Shoot for the stars

Managers can often appear trigger happy; shooting from the hip and the consequences on relationships can be dire. Many of you will know I take inspiration from everything around me and this short blog is no exception. I have recently been reading several books about the Afghanistan war in preparation for a family member joining the army. One book in particular was recommended to me – ‘The Longest Kill’ by Craig Harrison. Some of you may find this particular source controversial – it is intended to be an example of looking beyond the surface and in doing so provide some ideas and reflection that can easily be applied in our day to day work.

Craig was a sniper in the British Army and his story is an incredible read about what it takes to the best.

It also is a great lesson in leadership.

  • A sniper is a person who is highly trained to perfect a shot at a distance.
  • They often have a role of ‘overwatch’ in which they take a position to observe the terrain ahead in support of advancing troops.
  • One of their job is to spot enemies and protect their platoon.
  • They usually cover their bodies to blend in with the natural surroundings to make it difficult to spot them.
  • Theirs is a job of accuracy; a missed target could be fatal for their own troops. It is a job with huge responsibility.
  • They must be calm in the face of extreme conditions and adversity have; be courageous and loyal.

So here are my key takeaways:

  1. Be precise: Remain laser focused on your goals

Avoid getting dragged into the melee of here and now. Business is crazy busy and it is so easy to get sucked into what is happening right now, fire-fighting and chivvying people on we can easily lose sight of where we are going and getting blown off target. So maintain sight on the goals and work tirelessly to build understanding about these goals amongst your teams and ensuring they know what they have to do to attain the goals.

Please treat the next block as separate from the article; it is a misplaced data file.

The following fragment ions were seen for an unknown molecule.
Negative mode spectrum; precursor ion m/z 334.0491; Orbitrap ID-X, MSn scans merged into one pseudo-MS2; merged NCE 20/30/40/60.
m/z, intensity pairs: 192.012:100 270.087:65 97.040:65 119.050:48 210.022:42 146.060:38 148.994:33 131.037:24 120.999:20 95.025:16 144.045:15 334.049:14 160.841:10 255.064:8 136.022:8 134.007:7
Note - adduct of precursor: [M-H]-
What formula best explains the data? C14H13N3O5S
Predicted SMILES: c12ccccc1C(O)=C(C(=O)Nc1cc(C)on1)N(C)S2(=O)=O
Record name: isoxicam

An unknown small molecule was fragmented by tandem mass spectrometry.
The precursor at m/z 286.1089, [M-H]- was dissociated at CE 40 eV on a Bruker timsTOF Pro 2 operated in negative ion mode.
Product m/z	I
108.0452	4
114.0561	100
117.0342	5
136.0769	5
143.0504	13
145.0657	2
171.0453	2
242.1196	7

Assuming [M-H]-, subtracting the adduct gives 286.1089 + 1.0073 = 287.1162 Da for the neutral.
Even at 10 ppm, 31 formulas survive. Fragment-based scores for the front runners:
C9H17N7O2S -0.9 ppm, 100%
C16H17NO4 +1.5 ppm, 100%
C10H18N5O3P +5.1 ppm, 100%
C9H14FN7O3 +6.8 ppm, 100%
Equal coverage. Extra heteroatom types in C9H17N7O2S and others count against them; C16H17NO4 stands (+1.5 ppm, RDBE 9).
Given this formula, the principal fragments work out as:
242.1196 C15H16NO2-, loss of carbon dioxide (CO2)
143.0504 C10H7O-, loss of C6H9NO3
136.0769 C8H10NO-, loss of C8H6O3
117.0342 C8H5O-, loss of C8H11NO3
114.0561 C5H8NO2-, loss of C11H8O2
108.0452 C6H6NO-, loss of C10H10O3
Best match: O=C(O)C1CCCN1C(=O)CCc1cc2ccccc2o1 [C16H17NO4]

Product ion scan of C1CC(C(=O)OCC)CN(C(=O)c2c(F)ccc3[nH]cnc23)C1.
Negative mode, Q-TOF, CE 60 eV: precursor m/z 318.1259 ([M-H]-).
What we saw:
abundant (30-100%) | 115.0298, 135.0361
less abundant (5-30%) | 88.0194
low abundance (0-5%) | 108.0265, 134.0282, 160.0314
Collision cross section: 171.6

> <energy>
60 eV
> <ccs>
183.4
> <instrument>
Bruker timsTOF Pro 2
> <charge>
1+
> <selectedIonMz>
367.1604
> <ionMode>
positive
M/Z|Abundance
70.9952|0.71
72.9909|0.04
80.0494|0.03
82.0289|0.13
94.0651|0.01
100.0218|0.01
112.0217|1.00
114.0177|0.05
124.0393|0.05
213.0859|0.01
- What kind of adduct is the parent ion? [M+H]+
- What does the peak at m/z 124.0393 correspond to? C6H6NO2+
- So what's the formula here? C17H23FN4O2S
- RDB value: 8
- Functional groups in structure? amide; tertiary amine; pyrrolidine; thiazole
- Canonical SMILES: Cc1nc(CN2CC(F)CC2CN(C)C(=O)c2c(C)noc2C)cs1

2. Be disciplined

You have a specific job to do. I wonder how much of your time you actually do fulfil that obligation or how much of your time you spend on other activities that aren’t really about your purpose but feel urgent at the time?

3. Be analytical: Anticipate risk and obstacles along the way

The more you do this the more you help develop your team to anticipate and handle challenges which in turn reduces the time you need to spend firefighting.

4. Be covert: Step back from the limelight

Leaders should get a thrill from their teams getting recognition, from supporting their success not their own. Seek out ways to promote others. That is recognition enough!

5. Be accurate

Do exactly what you promise not there or thereabouts but exactly what you promise. Discipline yourself to be honest about what you can achieve. Plan to ensure success, follow up to keep things on target. How many projects fail or miss their deadlines because of over promising and in doing so have huge impact in the organisation? Make sure you are not one of those people.

6. Be Patient

Things don’t always go to plan but patience allows you to take stock and be resourceful to adapt.

7. Be loyal

If you were to rate your emotional intelligence what mark out of 10 would you give it? Think about how calm, courageous and tolerant you are. What about the way you relate to others? How empathetic are you really? How well do you build your team and deal with conflict? Just take a moment to consider this and reflect on how you can move yourself up the scale. Loyalty is a combination of all of these. It is about genuinely caring and supporting others.

So, have a think about this message and consider what you can do to step up your leadership ability – no matter what role you have you all have the ability to show leadership if you want to.

And each time you watch a film or read a book think about what you can learn from it as well as just enjoying it! It’s amazing where thoughts and ideas come from if you are on the look out for them.

Enjoy your stretch and shoot for the stars!